Onderstaand artikel komt van het blog The Nerdy Book Club, a community of readers. Het begint met een paar zinnen uit een oud rap liedje: “Er is een tijd om te zingen en een tijd om te brullen en dan is er ook nog een tijd om gewoon te chillen, tot rust te komen.” En de schrijfster zegt dat dit een waarheid als een koe is, dat mensen “chill out stations” nodig hebben: plekken waar ze tot rust kunnen komen.
“There’s a time to sing and a time to shout and then there’s a time to just chill on out.” So proclaimed an old rap song. And it’s so true; people need chill out stations. The library is a chill out, think-deep space; a place for quiet. Not as quiet as it was in my youth, when the hush was as thick as a blanket and loud talking seemed like a criminal offense.
Today’s libraries have a livelier personality with movies, videos, kids’ crafts, job hunt workshops and lively lectures taking place. More the flavor of a recreation center than a shrine for research. That’s good but it’s also a loss because I think the human spirit has a craving for personal silence, shared silence, and stillness.
I work at a public library and one of the things I find curious is that someone will come to the library – not to get books, or use the computer – but to talk on the phone. I think they instinctively gravitate to a quiet place to hold their conversations. (Although they disturb the peace for the rest of us with their noisy chin-wags!) Nowadays, phone conversations often take place in line at the grocery store, walking down a busy street, crouched in a toilet stall, or even more alarmingly – behind the wheel. None of these places accord serenity of thought or lend focus to conversation. They diminish the quality of the exchange.
We need to bring back that antiquated structure – the telephone booth! We need that place where we can enclose the quiet, exclude eavesdropping and infuse silence.
But I realize that the phone booth – or the library – of a generation ago is not coming back. We need a metaphorical phone booth. Some form or format that will help us recapture and preserve stillness.
Stillness helps you to remember yourself. Renew yourself. Revive your spirit. Profound things start in tranquil quiet – seeds, ideas, embryos. Sitting still also makes for good reading.
Stillness does not mean you perpetrate a stone statue. You can actually move while maintaining an attitude of stillness. Once, I was responsible for planning a workshop when the main speaker cancelled on me. While at work, I wracked my brain wondering who I could get as a replacement. It was while in motion in yoga class, that the ideal person’s name dropped into my mind. I called him the next day and he was glad to do it.
One day I was getting into my car, my hand automatically reaching for the radio but something on the inside of me said ‘No.’ I drove in silence and my imagination took over, helping me to work out ideas for the middle grade novel I was working on. Tranquillity begets serendipity.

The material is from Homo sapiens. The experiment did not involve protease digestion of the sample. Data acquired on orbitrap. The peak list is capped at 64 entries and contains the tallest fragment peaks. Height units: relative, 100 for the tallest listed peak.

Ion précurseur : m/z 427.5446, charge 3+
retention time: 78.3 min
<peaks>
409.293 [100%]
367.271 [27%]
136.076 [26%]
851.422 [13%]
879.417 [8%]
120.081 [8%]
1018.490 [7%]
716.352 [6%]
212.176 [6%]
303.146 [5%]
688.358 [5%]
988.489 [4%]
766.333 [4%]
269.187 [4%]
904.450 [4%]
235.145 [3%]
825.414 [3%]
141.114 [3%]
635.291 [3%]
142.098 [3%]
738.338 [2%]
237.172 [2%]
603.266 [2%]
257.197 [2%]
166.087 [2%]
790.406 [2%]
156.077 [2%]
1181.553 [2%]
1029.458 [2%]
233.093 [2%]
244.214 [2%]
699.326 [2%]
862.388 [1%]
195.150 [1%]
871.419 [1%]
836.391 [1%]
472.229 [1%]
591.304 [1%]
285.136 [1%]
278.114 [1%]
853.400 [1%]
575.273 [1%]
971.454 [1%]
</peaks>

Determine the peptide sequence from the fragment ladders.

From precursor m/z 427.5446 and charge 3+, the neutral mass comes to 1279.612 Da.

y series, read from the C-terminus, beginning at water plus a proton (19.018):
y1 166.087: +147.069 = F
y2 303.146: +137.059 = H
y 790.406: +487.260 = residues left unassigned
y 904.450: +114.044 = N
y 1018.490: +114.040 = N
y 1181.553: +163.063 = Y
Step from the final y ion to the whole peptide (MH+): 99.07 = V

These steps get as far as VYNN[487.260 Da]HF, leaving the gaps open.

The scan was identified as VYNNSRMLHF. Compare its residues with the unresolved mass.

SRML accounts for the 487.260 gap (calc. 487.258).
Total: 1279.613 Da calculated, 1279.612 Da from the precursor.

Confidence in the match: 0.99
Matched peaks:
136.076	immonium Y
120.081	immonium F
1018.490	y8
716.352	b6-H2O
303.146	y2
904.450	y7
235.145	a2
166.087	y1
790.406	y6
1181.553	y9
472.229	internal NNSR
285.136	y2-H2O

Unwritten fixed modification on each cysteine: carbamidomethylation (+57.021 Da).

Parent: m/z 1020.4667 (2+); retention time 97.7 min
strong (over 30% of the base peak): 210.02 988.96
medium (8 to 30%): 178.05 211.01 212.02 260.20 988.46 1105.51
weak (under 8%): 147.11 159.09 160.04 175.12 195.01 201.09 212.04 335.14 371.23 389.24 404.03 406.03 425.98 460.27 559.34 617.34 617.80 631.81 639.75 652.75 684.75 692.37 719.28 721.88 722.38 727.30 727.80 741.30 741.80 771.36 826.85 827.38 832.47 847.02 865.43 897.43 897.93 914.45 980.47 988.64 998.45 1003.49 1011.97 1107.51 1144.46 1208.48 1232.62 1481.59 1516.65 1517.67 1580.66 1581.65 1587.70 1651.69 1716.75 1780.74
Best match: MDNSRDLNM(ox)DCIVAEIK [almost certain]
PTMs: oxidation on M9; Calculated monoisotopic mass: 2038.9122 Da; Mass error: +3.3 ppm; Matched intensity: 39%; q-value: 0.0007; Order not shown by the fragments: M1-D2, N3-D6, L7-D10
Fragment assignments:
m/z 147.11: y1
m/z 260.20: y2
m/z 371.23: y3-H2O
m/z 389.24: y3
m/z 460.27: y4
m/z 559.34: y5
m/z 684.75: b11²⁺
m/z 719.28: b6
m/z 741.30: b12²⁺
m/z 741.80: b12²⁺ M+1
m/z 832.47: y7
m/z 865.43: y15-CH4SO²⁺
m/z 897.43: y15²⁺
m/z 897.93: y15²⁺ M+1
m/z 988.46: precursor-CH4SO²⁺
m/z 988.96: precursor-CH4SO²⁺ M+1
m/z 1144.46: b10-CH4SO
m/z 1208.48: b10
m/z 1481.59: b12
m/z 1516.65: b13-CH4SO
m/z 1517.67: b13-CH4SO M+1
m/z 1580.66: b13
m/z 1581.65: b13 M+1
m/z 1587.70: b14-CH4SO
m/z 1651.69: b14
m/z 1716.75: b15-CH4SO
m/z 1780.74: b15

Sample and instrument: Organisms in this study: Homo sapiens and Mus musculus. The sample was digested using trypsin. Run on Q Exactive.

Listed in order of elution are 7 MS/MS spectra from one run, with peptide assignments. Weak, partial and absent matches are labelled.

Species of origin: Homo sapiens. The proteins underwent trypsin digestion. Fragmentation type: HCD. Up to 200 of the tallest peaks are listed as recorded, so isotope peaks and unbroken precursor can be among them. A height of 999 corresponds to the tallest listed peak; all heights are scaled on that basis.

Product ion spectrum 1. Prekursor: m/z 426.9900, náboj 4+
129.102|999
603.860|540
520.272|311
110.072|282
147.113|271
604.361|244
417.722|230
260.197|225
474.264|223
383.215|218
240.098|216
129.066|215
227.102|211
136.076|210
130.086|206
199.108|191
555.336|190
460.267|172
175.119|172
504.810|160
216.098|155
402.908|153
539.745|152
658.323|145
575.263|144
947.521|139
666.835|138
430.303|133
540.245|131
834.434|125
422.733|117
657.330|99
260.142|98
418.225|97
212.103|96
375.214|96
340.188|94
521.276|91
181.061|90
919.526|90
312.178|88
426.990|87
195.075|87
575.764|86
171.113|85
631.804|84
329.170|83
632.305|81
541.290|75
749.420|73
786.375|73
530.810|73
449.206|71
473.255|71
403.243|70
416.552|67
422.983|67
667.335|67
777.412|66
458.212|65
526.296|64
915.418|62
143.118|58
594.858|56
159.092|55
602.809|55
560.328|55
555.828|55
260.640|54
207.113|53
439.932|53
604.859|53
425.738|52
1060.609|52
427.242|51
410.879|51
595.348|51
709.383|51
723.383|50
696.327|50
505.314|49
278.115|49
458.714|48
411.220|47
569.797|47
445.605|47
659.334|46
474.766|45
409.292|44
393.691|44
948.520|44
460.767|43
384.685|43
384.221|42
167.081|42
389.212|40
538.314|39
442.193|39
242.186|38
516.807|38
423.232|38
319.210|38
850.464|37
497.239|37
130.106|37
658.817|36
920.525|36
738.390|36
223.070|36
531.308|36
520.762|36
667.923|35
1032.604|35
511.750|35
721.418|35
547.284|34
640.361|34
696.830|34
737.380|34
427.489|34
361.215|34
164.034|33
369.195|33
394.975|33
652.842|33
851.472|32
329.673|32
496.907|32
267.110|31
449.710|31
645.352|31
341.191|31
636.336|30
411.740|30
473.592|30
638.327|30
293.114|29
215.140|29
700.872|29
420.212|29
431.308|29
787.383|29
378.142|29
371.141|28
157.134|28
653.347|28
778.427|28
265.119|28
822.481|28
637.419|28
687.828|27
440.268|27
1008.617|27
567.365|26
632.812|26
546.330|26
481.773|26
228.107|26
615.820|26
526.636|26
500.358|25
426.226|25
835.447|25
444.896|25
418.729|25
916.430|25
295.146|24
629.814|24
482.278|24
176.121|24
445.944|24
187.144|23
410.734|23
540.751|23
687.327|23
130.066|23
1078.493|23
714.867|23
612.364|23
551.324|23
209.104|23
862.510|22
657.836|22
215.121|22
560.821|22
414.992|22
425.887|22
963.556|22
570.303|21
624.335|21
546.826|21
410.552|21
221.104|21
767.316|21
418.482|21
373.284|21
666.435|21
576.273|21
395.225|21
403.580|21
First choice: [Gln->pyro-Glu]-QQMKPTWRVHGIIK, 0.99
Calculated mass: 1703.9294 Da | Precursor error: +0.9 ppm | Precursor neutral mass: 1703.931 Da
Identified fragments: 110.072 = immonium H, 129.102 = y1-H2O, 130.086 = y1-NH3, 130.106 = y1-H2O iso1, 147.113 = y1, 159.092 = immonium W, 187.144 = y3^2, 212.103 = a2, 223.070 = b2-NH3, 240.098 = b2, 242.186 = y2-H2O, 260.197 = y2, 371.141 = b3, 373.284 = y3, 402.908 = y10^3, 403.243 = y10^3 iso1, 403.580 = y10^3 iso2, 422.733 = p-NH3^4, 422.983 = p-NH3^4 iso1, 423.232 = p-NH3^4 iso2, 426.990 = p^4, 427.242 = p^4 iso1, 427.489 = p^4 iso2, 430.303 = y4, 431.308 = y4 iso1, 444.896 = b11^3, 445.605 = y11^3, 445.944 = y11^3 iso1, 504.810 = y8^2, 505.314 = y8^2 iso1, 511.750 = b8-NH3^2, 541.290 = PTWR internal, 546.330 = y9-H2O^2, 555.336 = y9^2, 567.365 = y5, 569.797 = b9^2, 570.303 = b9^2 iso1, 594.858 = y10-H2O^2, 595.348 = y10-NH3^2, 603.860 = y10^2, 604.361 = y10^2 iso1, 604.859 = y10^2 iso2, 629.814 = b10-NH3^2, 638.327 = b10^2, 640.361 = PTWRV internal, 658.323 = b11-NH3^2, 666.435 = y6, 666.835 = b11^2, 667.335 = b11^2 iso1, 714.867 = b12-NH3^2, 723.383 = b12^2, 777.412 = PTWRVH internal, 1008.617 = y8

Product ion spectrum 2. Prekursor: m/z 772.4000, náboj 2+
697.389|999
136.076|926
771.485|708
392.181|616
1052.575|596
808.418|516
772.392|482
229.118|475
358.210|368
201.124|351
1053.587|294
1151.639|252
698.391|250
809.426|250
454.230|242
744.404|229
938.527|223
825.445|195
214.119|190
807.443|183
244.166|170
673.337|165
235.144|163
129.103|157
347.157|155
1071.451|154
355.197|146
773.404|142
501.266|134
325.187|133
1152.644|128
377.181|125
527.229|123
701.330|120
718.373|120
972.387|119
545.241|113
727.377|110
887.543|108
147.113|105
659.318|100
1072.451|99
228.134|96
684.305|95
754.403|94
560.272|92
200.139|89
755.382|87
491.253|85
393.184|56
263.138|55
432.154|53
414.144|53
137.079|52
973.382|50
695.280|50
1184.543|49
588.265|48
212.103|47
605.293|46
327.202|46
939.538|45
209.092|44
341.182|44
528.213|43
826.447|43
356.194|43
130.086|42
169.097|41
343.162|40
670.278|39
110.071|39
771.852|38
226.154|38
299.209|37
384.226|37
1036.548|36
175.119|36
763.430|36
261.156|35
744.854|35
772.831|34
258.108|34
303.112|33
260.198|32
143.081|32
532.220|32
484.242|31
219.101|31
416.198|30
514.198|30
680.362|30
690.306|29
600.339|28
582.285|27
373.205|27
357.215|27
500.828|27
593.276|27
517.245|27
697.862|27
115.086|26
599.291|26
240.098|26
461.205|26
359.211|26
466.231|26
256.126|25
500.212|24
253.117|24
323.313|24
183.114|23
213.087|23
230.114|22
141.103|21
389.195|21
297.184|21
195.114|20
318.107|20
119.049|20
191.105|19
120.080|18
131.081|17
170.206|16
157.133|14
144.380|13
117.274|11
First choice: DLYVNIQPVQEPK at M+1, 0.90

The coronavirus pandemic has jammed all of us into a communal detached phone booth of sorts. The physical distancing has pushed us to rely a bit more on inner resources. It has forced us towards a tiny aspect of a cloistered lifestyle. It’s a scary time but it’s also a time to re-set and slow down. As we submit in response to this new normal, we learn that sometimes serenity emerges from surrender.
Reading is a part of this formula. I think reading quietly allow ideas to sink more deeply in the mind. It helps the imagination transform black marks on a white page into vivid scenes and striking characters. I’ve done my fair share of reading while on a clattering subway train or in a chattering classroom and I appreciate the power of the printed page to carry me away from the present environment to a better place. But when I can read in silence, it seems like I think ideas through more thoroughly, turn them this way and that, slowly examine and evaluate them, embrace or discard as necessary.
Reading on the fly – scrolling through a site while standing in line, glancing at a book while keeping an ear out for your number to be called at the DMV, relegating reading to the thirty seconds before the sandman has you snoring – it’s better than nothing but it diminishes the reading experience. Give reading the surround silence experience. Tranquillity begets readability.
Sleep specialists recommend reserving the bed for sleeping and intimacy only – no TV watching, web browsing or cell checking. Writers often set aside a designated space for writing so that the subconscious knows that when you sit here it’s time to create. I think we may need to set aside a sanctuary for ourselves for silence. A few minutes to meditate in the morning, a radio-free commute, a quiet walk after dinner without headphones. Everybody wants their life to be full and busy. But ‘full’ and ‘busy’ are not synonymous terms. Don’t let busy living prevent full living. When your life operates on a constant busy signal, that’s the signal you need an infusion of silence.
Set aside some silence for yourself. Don’t cheat yourself out of a daily dose of peace and quiet. A chill pill a day keeps the doctor away. Tranquility begets serenity.
Joy Jones works for DC Public Library and is the author of the YA how-to, Fearless Public Speaking. Her first novel debuts this fall. Jayla Jumps In, is a story about a girl who starts a double Dutch team. Joy actually founded and participates in an adult double Dutch team, DC Retro Jumpers. Find her on Instagram, #joyjones1433 or at her website, www.JoyJonesOnline.com.
Tot zover het artikel van Joy Jones. Wat een mooi advies: Zet wat stilte voor jezelf opzij. Houd jezelf niet voor de gek en ontneem jezelf niet je dagelijkse dosis kalmte en rust. “A chill pill a day, keeps the doctor away”. Rust leidt tot sereniteit.